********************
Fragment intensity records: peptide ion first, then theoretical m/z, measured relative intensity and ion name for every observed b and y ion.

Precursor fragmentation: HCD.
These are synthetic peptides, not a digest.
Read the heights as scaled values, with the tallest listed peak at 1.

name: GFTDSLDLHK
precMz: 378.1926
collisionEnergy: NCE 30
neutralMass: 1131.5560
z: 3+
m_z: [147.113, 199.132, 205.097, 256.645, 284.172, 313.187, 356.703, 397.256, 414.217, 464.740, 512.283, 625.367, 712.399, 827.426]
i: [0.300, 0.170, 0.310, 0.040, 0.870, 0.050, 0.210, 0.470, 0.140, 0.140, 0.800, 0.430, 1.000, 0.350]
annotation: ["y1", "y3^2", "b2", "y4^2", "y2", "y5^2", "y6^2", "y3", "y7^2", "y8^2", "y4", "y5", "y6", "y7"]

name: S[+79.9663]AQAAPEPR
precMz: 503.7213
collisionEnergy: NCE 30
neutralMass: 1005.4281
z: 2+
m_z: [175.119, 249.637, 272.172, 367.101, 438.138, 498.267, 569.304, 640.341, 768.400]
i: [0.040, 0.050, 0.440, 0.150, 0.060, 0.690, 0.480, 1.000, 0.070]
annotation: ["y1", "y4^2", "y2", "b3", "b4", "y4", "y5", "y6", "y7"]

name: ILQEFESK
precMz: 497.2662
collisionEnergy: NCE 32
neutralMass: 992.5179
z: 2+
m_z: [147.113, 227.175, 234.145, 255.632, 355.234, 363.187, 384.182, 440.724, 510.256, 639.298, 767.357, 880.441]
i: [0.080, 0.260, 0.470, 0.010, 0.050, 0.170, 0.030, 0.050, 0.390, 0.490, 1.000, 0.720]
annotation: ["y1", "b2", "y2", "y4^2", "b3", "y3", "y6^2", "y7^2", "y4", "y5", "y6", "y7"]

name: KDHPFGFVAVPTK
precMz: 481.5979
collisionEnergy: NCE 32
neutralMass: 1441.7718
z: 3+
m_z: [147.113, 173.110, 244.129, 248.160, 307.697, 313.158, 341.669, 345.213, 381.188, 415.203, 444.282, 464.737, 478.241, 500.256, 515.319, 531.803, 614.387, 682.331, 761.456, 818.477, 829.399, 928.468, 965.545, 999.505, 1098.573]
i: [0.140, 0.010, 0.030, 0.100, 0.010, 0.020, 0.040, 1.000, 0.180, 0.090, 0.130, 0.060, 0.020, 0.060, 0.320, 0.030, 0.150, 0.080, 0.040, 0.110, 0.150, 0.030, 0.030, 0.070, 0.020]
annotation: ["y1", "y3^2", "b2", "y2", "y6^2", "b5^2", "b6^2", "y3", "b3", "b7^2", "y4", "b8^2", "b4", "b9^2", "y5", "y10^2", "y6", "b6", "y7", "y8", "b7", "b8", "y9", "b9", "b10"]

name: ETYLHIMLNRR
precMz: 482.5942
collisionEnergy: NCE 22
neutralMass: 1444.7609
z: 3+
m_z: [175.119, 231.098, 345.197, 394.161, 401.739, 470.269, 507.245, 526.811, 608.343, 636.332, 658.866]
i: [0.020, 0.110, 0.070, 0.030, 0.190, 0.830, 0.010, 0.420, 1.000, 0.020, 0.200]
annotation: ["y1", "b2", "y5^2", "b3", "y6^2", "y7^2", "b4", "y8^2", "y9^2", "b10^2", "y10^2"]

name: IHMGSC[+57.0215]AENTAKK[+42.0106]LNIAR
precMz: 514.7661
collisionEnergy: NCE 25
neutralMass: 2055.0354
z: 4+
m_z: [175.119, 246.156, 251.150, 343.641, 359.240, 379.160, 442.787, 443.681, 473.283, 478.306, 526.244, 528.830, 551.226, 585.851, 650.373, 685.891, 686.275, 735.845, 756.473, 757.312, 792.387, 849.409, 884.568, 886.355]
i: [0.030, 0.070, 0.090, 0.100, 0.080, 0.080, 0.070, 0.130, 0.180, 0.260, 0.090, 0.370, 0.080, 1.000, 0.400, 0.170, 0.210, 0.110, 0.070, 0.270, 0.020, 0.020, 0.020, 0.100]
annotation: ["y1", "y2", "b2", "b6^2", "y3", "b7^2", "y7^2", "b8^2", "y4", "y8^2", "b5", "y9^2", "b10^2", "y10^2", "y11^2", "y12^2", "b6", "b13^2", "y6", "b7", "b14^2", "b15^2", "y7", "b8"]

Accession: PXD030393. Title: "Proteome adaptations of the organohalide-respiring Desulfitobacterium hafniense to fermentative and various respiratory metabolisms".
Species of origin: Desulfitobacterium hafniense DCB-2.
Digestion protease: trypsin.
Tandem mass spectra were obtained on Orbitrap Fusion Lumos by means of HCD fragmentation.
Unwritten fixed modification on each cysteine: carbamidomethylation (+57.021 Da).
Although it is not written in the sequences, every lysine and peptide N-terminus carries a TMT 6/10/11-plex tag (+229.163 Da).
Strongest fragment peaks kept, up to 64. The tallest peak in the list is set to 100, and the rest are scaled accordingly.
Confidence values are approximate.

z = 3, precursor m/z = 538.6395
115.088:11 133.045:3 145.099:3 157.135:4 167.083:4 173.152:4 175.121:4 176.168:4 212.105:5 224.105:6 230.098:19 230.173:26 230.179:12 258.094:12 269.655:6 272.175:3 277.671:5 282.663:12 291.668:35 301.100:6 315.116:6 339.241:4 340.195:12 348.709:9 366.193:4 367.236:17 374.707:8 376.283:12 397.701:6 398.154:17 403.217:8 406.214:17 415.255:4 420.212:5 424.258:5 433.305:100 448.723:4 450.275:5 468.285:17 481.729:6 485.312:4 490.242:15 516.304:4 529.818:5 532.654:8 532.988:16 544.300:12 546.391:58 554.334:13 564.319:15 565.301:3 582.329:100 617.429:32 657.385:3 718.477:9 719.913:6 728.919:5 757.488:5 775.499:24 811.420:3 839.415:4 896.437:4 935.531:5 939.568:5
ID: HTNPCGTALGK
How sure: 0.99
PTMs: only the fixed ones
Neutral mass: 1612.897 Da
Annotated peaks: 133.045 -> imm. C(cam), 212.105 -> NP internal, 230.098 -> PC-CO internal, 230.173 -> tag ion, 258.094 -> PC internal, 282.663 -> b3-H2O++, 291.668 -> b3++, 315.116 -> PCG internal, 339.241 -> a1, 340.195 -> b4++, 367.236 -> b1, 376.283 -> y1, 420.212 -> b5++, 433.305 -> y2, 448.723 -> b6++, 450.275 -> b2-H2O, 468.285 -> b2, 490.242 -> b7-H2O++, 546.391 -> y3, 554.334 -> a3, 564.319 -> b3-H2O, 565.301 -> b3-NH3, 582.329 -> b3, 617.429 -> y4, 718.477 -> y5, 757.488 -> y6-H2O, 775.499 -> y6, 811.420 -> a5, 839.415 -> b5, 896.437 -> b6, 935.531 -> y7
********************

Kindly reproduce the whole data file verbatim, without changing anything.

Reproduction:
Fragment intensity records: peptide ion first, then theoretical m/z, measured relative intensity and ion name for every observed b and y ion.

Precursor fragmentation: HCD.
These are synthetic peptides, not a digest.
Read the heights as scaled values, with the tallest listed peak at 1.

name: GFTDSLDLHK
precMz: 378.1926
collisionEnergy: NCE 30
neutralMass: 1131.5560
z: 3+
m_z: [147.113, 199.132, 205.097, 256.645, 284.172, 313.187, 356.703, 397.256, 414.217, 464.740, 512.283, 625.367, 712.399, 827.426]
i: [0.300, 0.170, 0.310, 0.040, 0.870, 0.050, 0.210, 0.470, 0.140, 0.140, 0.800, 0.430, 1.000, 0.350]
annotation: ["y1", "y3^2", "b2", "y4^2", "y2", "y5^2", "y6^2", "y3", "y7^2", "y8^2", "y4", "y5", "y6", "y7"]

name: S[+79.9663]AQAAPEPR
precMz: 503.7213
collisionEnergy: NCE 30
neutralMass: 1005.4281
z: 2+
m_z: [175.119, 249.637, 272.172, 367.101, 438.138, 498.267, 569.304, 640.341, 768.400]
i: [0.040, 0.050, 0.440, 0.150, 0.060, 0.690, 0.480, 1.000, 0.070]
annotation: ["y1", "y4^2", "y2", "b3", "b4", "y4", "y5", "y6", "y7"]

name: ILQEFESK
precMz: 497.2662
collisionEnergy: NCE 32
neutralMass: 992.5179
z: 2+
m_z: [147.113, 227.175, 234.145, 255.632, 355.234, 363.187, 384.182, 440.724, 510.256, 639.298, 767.357, 880.441]
i: [0.080, 0.260, 0.470, 0.010, 0.050, 0.170, 0.030, 0.050, 0.390, 0.490, 1.000, 0.720]
annotation: ["y1", "b2", "y2", "y4^2", "b3", "y3", "y6^2", "y7^2", "y4", "y5", "y6", "y7"]

name: KDHPFGFVAVPTK
precMz: 481.5979
collisionEnergy: NCE 32
neutralMass: 1441.7718
z: 3+
m_z: [147.113, 173.110, 244.129, 248.160, 307.697, 313.158, 341.669, 345.213, 381.188, 415.203, 444.282, 464.737, 478.241, 500.256, 515.319, 531.803, 614.387, 682.331, 761.456, 818.477, 829.399, 928.468, 965.545, 999.505, 1098.573]
i: [0.140, 0.010, 0.030, 0.100, 0.010, 0.020, 0.040, 1.000, 0.180, 0.090, 0.130, 0.060, 0.020, 0.060, 0.320, 0.030, 0.150, 0.080, 0.040, 0.110, 0.150, 0.030, 0.030, 0.070, 0.020]
annotation: ["y1", "y3^2", "b2", "y2", "y6^2", "b5^2", "b6^2", "y3", "b3", "b7^2", "y4", "b8^2", "b4", "b9^2", "y5", "y10^2", "y6", "b6", "y7", "y8", "b7", "b8", "y9", "b9", "b10"]

name: ETYLHIMLNRR
precMz: 482.5942
collisionEnergy: NCE 22
neutralMass: 1444.7609
z: 3+
m_z: [175.119, 231.098, 345.197, 394.161, 401.739, 470.269, 507.245, 526.811, 608.343, 636.332, 658.866]
i: [0.020, 0.110, 0.070, 0.030, 0.190, 0.830, 0.010, 0.420, 1.000, 0.020, 0.200]
annotation: ["y1", "b2", "y5^2", "b3", "y6^2", "y7^2", "b4", "y8^2", "y9^2", "b10^2", "y10^2"]

name: IHMGSC[+57.0215]AENTAKK[+42.0106]LNIAR
precMz: 514.7661
collisionEnergy: NCE 25
neutralMass: 2055.0354
z: 4+
m_z: [175.119, 246.156, 251.150, 343.641, 359.240, 379.160, 442.787, 443.681, 473.283, 478.306, 526.244, 528.830, 551.226, 585.851, 650.373, 685.891, 686.275, 735.845, 756.473, 757.312, 792.387, 849.409, 884.568, 886.355]
i: [0.030, 0.070, 0.090, 0.100, 0.080, 0.080, 0.070, 0.130, 0.180, 0.260, 0.090, 0.370, 0.080, 1.000, 0.400, 0.170, 0.210, 0.110, 0.070, 0.270, 0.020, 0.020, 0.020, 0.100]
annotation: ["y1", "y2", "b2", "b6^2", "y3", "b7^2", "y7^2", "b8^2", "y4", "y8^2", "b5", "y9^2", "b10^2", "y10^2", "y11^2", "y12^2", "b6", "b13^2", "y6", "b7", "b14^2", "b15^2", "y7", "b8"]

Accession: PXD030393. Title: "Proteome adaptations of the organohalide-respiring Desulfitobacterium hafniense to fermentative and various respiratory metabolisms".
Species of origin: Desulfitobacterium hafniense DCB-2.
Digestion protease: trypsin.
Tandem mass spectra were obtained on Orbitrap Fusion Lumos by means of HCD fragmentation.
Unwritten fixed modification on each cysteine: carbamidomethylation (+57.021 Da).
Although it is not written in the sequences, every lysine and peptide N-terminus carries a TMT 6/10/11-plex tag (+229.163 Da).
Strongest fragment peaks kept, up to 64. The tallest peak in the list is set to 100, and the rest are scaled accordingly.
Confidence values are approximate.

z = 3, precursor m/z = 538.6395
115.088:11 133.045:3 145.099:3 157.135:4 167.083:4 173.152:4 175.121:4 176.168:4 212.105:5 224.105:6 230.098:19 230.173:26 230.179:12 258.094:12 269.655:6 272.175:3 277.671:5 282.663:12 291.668:35 301.100:6 315.116:6 339.241:4 340.195:12 348.709:9 366.193:4 367.236:17 374.707:8 376.283:12 397.701:6 398.154:17 403.217:8 406.214:17 415.255:4 420.212:5 424.258:5 433.305:100 448.723:4 450.275:5 468.285:17 481.729:6 485.312:4 490.242:15 516.304:4 529.818:5 532.654:8 532.988:16 544.300:12 546.391:58 554.334:13 564.319:15 565.301:3 582.329:100 617.429:32 657.385:3 718.477:9 719.913:6 728.919:5 757.488:5 775.499:24 811.420:3 839.415:4 896.437:4 935.531:5 939.568:5
ID: HTNPCGTALGK
How sure: 0.99
PTMs: only the fixed ones
Neutral mass: 1612.897 Da
Annotated peaks: 133.045 -> imm. C(cam), 212.105 -> NP internal, 230.098 -> PC-CO internal, 230.173 -> tag ion, 258.094 -> PC internal, 282.663 -> b3-H2O++, 291.668 -> b3++, 315.116 -> PCG internal, 339.241 -> a1, 340.195 -> b4++, 367.236 -> b1, 376.283 -> y1, 420.212 -> b5++, 433.305 -> y2, 448.723 -> b6++, 450.275 -> b2-H2O, 468.285 -> b2, 490.242 -> b7-H2O++, 546.391 -> y3, 554.334 -> a3, 564.319 -> b3-H2O, 565.301 -> b3-NH3, 582.329 -> b3, 617.429 -> y4, 718.477 -> y5, 757.488 -> y6-H2O, 775.499 -> y6, 811.420 -> a5, 839.415 -> b5, 896.437 -> b6, 935.531 -> y7